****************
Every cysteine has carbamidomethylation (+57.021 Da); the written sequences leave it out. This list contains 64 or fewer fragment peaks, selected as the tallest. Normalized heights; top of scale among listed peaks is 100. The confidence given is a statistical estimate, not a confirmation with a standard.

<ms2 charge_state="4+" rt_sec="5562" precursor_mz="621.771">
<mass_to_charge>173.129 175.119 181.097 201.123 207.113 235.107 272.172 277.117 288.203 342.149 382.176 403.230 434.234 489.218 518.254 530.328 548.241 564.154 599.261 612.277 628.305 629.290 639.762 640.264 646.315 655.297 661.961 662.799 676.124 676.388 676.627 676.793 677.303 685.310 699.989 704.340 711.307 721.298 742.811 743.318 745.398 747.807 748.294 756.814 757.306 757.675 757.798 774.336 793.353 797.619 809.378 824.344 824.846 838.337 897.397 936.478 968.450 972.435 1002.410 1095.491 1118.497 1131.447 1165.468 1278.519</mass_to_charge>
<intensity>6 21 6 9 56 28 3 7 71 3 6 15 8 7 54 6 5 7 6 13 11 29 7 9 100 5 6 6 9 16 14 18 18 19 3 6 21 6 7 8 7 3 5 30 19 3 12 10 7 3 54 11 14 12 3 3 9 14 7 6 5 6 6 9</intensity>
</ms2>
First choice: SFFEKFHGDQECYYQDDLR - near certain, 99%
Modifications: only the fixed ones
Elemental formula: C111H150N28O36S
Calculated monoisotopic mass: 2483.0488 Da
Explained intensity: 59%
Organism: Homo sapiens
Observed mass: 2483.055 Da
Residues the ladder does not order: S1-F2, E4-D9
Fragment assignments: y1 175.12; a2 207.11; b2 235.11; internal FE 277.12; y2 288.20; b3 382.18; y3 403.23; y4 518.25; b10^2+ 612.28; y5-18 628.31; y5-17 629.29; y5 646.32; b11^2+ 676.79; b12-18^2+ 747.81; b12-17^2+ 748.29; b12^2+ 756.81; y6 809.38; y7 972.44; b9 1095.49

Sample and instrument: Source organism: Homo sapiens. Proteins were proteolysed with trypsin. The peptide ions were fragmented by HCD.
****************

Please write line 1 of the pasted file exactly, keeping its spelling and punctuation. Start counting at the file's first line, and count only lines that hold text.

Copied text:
Every cysteine has carbamidomethylation (+57.021 Da); the written sequences leave it out. This list contains 64 or fewer fragment peaks, selected as the tallest. Normalized heights; top of scale among listed peaks is 100. The confidence given is a statistical estimate, not a confirmation with a standard.